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Best of New Music (April 2014 Edition)
A periodic list of some of the most exciting, newly purchased CDs for our circulating collections.
Asleep on the Floodplain by Six Organs of Admittance (2011)
Asleep on the Floodplain is a rich and relaxing acoustic-guitar centered musical meditation. Perhaps in the vein of John Fahey, but a little more droney. I can hardly imagine anyone who loves music not appreciating this album. It brings out the beauty of musical texture so impressively. It is well worth a close listen. (PREVIEW)
Other great albums by Six Organs of Admittance:
Luminous Night (2009)
On Air: Live at the BBC: vol 2 by The Beatles (1963)
This year is the 50th anniversary of The Beatles first arrival in New York City, commemorated wonderfully in the New York Public Library for the Performing Arts' exhibition: "Ladies and Gentlemen...The Beatles" (running through May 10). Of course many of us are well aware of the Beatles catalog, might even have our own favorite tunes, albums, and eras; but this collection is something new for us all. It captures the Beatles' radio appearances from 1963; so it's a nice mix of early R n B covers and original material, and it all sounds like it's emanating from some am radio station via a transistor radio! I tell you, it's quite charming. And the material? Well, if you've ever read of those early "Quarrymen" days when the soon-to-be Beatles were clocking nightly shows in Hamburg and such, learning what songs got people going, this collection captures that live early energy splendidly. They do great interpretations of Chuck Berry's "I'm Talking About You", and Paul does a glorious vocal homage to Little Richard on "Lucille"; but there are many great originals as well: From the rockin' "I Saw Her Standing There" to the soft and sweet "I'll Follow the Sun"....too many to name. This is a 2-disc set with plenty of banter in between tracks to cinch it as a historical document, not to mention it also helps in bringing an era to life brilliantly. Check it out!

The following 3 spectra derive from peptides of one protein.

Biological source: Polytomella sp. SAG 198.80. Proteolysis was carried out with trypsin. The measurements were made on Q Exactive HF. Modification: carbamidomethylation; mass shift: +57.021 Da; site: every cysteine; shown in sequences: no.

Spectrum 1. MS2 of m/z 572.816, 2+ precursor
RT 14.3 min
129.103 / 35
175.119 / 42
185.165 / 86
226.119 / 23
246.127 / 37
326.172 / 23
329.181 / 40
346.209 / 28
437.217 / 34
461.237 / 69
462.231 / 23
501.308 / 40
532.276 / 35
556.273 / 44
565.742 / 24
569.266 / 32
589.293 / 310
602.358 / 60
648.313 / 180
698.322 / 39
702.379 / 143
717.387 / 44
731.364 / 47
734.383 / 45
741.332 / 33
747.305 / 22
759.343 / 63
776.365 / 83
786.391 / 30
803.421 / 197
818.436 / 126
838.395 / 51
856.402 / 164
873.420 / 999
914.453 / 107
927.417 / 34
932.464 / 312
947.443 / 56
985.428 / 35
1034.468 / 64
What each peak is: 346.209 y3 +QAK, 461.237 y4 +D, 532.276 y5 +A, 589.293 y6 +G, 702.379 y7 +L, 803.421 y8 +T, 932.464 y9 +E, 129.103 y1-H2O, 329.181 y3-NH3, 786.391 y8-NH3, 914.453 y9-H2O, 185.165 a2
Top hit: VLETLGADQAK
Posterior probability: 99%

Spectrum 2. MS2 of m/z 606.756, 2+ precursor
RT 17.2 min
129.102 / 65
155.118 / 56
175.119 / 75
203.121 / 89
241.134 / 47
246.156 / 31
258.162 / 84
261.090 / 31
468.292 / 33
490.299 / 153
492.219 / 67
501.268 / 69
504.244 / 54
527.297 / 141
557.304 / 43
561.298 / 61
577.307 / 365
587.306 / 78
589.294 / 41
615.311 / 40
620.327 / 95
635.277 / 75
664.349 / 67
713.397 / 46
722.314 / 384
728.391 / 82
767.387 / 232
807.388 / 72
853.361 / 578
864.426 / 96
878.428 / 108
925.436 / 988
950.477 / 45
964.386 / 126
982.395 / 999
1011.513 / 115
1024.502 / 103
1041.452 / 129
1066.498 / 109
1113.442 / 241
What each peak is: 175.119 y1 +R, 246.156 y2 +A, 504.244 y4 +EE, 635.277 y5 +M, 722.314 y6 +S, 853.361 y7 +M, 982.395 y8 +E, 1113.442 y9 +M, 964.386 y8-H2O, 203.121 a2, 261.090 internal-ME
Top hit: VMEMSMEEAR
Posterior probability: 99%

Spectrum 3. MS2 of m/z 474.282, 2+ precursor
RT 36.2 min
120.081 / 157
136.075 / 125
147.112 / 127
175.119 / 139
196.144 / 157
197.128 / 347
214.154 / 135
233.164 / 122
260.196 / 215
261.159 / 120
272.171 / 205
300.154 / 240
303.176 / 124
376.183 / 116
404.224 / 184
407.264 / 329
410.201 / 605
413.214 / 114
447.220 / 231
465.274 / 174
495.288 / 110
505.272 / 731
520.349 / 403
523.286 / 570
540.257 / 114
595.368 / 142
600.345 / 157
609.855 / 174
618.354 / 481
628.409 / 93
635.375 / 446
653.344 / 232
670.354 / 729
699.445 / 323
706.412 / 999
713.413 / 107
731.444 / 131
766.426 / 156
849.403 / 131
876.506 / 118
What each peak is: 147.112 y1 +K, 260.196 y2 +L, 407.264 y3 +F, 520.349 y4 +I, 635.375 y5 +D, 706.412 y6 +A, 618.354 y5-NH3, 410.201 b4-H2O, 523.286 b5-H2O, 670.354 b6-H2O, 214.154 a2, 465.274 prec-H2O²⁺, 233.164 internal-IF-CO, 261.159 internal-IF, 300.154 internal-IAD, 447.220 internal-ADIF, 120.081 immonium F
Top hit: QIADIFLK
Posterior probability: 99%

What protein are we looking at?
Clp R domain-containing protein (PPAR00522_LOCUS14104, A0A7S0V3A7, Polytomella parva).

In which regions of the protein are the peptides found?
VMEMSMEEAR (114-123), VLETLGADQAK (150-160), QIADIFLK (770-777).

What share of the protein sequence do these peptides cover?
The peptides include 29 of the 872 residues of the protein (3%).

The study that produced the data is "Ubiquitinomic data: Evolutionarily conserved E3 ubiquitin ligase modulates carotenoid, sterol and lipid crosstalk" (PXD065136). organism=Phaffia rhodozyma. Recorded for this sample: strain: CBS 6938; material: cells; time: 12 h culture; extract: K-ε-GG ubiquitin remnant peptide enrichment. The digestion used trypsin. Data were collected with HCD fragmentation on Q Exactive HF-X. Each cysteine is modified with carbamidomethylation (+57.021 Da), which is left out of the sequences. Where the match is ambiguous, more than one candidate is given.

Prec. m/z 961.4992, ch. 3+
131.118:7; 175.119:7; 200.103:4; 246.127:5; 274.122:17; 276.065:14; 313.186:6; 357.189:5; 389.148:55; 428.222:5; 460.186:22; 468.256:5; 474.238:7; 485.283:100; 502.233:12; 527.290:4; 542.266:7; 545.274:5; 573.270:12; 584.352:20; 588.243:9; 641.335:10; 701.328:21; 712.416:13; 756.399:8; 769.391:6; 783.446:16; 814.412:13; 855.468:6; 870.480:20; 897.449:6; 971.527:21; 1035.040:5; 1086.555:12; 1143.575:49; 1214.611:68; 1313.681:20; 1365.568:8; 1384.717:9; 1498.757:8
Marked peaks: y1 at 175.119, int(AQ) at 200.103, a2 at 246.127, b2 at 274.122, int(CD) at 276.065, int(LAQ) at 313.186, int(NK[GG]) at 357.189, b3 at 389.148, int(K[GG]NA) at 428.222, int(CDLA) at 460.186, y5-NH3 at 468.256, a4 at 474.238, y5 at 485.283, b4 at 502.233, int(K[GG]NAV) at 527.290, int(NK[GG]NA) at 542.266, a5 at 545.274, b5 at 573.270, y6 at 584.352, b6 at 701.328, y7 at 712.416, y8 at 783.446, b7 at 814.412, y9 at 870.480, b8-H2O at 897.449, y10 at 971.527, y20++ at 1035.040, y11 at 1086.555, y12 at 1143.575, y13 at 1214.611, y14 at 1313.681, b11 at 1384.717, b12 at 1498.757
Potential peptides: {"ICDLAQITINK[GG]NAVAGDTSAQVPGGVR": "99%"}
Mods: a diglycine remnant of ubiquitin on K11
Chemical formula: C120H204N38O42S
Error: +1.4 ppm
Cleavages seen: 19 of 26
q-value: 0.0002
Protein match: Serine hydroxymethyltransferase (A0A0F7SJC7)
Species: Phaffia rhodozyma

Memorial by Russian Circles (2013)
A brilliant post-grunge, psychedelic album that builds each track into the most beautiful and terrifying audio juggernaut you'll ever hear. It's well crafted, organic, and goes from soft melodies to raging drones smoother than one would think possible. It's just enjoyable to hear them play with dynamics like that, especially when it works so well. And when it kicks in, even the mighty will shudder in fear. (PREVIEW)
Who is William Onyeabor by William Onyeabor (2013)
This one is my favorite of the bunch! Though the collection was released just last year, Onyeabor's material is drawn from the late '70s and early '80s. It's Afro-pop, which means its got all kinds of great elements in it from disco, African juju, funk, some great electronics thrown in. But now, that just doesn't cover it, because it is noticeably greater than the mere sum of its parts. Onyeabor at some point became a born again Christian and renounced all his "secular" stuff. The problem with that is it just happens to be some of the coolest, most infectious music around. I suppose somebody mentioned to the man his early material had a devoted cult following (including one fan that made a 10 hour clip of Onyeabor!) and was too historically important to let fade into obscurity. So here it is, some of the best, and certainly the most far-out, interesting Afro-pop around. (PREVIEW)
Back to Forever by Lissie (2013)
A great voice, solid songs, and just straight ahead rock and roll. (PREVIEW)